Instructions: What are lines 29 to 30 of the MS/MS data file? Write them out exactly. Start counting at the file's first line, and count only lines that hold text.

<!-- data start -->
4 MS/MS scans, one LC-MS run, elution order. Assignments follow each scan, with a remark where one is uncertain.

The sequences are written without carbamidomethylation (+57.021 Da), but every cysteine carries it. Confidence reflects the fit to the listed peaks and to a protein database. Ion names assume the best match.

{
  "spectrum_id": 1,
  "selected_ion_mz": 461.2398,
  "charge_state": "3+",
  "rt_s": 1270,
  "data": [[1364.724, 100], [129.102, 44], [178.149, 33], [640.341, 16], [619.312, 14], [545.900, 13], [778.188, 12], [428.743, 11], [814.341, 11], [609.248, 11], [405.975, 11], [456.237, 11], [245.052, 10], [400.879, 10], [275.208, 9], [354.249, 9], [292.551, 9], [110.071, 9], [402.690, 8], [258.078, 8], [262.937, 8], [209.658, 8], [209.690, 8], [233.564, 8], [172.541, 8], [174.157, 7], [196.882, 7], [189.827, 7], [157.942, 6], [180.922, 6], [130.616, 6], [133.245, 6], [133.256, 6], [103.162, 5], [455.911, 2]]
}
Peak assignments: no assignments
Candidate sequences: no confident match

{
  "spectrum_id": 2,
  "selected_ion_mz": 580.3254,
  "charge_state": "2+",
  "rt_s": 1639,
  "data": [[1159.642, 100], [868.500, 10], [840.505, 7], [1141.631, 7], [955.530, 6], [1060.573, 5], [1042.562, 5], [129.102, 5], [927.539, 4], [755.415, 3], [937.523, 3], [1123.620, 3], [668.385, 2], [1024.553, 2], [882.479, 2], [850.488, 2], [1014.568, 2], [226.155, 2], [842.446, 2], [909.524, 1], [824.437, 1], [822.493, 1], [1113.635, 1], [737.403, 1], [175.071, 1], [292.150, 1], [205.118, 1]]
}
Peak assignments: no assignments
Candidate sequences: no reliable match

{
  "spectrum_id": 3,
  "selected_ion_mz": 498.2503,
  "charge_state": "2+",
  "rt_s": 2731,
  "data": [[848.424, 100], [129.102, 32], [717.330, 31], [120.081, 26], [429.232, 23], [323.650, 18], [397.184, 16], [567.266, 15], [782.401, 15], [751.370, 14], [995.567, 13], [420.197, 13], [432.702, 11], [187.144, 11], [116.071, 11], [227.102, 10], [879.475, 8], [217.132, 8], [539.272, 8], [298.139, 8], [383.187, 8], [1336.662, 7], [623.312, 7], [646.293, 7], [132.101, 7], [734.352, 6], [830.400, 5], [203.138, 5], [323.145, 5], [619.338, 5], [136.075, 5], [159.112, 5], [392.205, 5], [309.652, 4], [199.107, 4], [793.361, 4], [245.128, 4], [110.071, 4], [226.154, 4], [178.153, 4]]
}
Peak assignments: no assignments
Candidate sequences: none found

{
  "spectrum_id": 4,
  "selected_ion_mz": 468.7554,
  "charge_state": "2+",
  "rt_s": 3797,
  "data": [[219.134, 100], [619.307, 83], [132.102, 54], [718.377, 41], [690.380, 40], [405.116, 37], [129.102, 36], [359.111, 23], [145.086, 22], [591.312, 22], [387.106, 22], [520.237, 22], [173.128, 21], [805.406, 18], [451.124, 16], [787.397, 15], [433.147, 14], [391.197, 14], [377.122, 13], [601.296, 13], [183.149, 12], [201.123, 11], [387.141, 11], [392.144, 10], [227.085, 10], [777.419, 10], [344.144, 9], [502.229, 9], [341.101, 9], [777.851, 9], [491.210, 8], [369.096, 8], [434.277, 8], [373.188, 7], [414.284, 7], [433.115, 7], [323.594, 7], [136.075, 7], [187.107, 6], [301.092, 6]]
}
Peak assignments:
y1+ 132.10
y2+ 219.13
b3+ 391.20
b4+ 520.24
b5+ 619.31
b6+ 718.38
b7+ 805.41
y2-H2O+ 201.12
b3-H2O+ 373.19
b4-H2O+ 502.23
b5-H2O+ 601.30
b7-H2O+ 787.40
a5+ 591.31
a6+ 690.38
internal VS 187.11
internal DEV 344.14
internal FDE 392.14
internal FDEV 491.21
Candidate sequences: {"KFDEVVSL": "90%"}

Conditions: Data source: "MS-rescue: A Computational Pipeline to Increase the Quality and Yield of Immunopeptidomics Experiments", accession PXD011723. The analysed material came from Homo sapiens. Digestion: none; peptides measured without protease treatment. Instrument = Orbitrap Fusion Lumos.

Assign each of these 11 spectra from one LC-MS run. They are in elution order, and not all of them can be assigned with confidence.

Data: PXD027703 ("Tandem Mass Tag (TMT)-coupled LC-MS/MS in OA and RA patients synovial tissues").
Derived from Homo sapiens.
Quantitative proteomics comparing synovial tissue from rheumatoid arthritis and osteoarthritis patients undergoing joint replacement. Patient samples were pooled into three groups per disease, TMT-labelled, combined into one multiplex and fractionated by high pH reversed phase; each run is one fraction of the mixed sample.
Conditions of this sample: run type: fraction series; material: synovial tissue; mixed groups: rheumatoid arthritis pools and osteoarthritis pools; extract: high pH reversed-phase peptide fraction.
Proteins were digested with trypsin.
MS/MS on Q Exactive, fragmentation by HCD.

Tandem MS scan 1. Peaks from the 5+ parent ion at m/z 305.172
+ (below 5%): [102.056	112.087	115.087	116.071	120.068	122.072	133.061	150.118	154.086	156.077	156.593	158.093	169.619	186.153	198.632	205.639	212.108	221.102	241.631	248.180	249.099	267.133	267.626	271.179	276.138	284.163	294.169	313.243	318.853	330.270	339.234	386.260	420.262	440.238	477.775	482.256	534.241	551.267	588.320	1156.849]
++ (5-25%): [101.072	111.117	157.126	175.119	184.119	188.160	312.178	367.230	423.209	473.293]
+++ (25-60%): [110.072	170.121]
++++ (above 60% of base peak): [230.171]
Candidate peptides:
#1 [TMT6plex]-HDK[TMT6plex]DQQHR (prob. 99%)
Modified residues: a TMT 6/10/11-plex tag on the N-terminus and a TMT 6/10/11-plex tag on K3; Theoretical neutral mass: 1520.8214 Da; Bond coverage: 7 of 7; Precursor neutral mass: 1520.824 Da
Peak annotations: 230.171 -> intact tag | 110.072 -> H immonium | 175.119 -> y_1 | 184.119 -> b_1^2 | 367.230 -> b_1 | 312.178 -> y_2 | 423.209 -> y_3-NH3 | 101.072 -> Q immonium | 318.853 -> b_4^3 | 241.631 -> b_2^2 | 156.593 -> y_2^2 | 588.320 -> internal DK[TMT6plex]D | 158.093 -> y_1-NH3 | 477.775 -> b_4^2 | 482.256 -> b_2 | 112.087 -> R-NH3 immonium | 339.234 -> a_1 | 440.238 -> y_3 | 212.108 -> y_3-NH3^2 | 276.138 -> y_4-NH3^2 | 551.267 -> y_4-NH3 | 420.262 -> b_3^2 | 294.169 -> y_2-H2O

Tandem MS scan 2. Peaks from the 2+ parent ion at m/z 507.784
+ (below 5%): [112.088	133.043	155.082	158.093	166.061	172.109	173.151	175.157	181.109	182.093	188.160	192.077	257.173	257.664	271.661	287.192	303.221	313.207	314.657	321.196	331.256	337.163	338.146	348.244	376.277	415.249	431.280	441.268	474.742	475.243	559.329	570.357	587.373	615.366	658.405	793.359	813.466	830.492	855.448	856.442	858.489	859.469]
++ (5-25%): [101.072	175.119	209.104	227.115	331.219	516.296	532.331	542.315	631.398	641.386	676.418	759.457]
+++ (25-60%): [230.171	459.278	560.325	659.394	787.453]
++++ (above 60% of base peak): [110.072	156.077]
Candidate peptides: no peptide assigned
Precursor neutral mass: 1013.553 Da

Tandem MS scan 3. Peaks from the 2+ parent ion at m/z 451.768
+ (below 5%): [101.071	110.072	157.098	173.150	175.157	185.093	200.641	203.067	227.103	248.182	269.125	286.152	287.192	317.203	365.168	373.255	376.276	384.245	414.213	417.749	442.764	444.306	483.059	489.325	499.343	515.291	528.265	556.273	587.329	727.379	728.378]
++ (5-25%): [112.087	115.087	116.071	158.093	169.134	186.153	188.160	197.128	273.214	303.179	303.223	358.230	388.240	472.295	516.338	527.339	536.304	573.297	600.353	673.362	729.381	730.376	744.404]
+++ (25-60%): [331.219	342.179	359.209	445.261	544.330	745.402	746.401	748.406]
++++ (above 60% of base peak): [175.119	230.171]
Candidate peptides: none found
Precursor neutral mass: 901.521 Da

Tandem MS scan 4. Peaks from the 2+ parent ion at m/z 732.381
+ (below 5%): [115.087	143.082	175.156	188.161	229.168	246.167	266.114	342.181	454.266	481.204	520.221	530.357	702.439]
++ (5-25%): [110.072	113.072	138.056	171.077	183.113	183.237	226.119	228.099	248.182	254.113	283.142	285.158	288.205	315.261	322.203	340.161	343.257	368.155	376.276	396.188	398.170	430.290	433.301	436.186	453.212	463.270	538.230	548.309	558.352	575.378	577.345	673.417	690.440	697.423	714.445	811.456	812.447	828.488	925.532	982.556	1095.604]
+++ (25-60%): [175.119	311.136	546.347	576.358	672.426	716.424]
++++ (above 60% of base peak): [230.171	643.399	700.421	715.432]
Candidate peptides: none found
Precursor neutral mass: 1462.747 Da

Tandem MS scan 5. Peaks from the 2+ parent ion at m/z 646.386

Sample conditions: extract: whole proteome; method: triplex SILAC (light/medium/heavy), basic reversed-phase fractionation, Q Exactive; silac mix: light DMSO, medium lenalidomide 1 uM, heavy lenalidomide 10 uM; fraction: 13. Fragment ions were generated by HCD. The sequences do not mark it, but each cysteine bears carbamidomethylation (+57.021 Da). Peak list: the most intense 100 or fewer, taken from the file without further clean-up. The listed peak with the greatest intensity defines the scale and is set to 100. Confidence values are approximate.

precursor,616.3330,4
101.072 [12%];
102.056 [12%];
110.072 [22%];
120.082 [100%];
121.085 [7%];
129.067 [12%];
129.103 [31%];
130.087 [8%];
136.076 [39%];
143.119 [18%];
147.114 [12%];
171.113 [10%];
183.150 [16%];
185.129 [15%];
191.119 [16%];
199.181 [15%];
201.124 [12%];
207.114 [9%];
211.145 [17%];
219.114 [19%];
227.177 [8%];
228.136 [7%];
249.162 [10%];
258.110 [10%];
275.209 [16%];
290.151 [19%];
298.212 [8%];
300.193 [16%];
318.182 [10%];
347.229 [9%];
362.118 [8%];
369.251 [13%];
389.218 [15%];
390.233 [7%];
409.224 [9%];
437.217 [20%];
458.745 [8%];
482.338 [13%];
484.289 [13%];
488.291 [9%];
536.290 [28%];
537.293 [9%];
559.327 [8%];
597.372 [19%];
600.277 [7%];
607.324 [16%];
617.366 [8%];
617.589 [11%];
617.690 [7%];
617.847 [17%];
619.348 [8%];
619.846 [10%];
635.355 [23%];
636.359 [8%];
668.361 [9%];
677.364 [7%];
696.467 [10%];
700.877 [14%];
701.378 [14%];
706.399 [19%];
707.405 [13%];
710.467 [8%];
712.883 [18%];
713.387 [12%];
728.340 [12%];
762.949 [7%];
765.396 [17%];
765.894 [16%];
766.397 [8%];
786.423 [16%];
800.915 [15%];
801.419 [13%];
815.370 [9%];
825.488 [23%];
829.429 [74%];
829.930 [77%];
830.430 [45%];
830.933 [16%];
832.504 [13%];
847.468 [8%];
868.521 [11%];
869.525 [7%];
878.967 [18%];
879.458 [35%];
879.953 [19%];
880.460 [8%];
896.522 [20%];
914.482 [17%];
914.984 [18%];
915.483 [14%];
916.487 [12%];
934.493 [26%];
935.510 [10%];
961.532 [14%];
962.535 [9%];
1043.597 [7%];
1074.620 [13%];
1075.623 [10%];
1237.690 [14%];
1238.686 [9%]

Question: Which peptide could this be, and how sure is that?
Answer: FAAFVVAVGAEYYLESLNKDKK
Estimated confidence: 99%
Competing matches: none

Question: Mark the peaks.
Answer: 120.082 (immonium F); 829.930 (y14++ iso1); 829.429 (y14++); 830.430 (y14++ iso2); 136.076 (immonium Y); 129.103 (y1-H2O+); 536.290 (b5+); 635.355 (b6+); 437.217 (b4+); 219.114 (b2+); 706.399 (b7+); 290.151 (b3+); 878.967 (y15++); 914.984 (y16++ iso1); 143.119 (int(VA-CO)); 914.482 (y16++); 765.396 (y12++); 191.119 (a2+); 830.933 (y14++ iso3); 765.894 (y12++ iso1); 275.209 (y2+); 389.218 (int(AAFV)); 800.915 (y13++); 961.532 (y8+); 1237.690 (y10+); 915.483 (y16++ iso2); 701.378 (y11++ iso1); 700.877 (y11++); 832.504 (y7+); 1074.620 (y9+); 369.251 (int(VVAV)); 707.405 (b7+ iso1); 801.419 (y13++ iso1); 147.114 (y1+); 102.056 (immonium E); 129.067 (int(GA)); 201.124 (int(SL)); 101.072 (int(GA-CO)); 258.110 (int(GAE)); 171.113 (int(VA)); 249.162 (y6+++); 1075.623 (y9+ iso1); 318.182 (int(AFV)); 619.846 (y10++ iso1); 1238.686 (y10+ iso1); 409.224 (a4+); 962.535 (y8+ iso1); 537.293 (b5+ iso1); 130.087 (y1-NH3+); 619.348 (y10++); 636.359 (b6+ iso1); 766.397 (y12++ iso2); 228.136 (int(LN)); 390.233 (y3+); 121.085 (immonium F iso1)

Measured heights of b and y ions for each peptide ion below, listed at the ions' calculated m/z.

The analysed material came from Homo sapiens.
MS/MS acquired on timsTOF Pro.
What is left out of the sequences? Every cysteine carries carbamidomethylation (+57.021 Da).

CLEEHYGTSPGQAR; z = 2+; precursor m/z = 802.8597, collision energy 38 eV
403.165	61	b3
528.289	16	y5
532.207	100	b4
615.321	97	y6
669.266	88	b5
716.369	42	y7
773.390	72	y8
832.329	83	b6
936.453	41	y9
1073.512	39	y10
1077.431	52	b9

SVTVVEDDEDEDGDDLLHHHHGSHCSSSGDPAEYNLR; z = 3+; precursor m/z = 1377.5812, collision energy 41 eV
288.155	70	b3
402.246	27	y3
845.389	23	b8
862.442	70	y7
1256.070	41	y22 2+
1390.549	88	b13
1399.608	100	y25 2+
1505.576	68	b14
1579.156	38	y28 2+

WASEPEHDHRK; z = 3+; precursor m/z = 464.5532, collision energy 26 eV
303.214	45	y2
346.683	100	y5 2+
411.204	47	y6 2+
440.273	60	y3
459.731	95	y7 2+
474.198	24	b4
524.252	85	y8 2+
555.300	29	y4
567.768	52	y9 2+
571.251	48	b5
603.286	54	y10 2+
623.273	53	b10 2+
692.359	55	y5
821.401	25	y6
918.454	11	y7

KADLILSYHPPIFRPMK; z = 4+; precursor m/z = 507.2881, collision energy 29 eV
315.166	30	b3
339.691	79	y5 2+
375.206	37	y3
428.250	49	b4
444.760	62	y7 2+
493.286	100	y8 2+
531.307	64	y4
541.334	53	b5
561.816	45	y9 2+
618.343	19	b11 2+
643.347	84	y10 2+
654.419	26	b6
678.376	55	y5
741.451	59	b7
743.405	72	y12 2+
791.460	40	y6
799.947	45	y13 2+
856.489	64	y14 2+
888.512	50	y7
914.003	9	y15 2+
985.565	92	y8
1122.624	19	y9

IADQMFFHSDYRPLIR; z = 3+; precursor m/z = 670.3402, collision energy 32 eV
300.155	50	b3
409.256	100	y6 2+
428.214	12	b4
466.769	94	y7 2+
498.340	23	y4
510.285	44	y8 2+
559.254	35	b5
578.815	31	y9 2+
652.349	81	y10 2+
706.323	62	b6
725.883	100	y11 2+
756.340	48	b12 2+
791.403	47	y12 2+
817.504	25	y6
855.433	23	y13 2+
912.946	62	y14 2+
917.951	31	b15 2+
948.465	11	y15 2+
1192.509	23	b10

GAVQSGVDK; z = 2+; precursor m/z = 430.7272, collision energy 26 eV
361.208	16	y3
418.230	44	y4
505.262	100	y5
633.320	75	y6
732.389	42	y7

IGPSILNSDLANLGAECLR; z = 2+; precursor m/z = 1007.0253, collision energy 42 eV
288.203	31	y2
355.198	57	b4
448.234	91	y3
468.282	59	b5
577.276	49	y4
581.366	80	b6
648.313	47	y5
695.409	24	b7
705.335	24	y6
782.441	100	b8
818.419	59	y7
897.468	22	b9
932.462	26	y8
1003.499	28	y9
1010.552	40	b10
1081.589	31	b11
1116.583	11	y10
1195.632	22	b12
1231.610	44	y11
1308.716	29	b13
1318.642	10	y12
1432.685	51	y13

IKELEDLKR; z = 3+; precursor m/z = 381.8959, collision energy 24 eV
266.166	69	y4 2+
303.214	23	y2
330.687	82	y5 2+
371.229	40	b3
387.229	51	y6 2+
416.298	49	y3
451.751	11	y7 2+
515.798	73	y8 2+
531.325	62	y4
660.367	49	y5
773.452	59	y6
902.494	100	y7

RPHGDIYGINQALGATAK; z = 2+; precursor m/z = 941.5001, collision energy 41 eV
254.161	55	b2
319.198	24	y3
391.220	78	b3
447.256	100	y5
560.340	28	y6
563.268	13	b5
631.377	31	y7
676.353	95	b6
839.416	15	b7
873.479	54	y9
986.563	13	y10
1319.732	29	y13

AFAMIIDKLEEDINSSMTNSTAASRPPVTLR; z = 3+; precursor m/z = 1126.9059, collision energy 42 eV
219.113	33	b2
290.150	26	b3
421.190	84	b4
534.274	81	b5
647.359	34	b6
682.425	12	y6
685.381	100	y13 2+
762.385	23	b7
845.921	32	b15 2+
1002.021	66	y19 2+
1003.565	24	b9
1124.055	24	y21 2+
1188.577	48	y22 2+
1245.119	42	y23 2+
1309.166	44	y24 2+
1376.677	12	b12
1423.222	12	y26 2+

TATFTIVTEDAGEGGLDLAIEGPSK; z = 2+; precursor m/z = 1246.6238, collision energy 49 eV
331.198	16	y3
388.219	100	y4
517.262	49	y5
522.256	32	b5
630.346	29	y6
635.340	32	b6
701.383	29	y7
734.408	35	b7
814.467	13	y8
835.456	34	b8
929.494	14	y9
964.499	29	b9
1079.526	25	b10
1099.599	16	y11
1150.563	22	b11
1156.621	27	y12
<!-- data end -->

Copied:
Candidate sequences: none found

{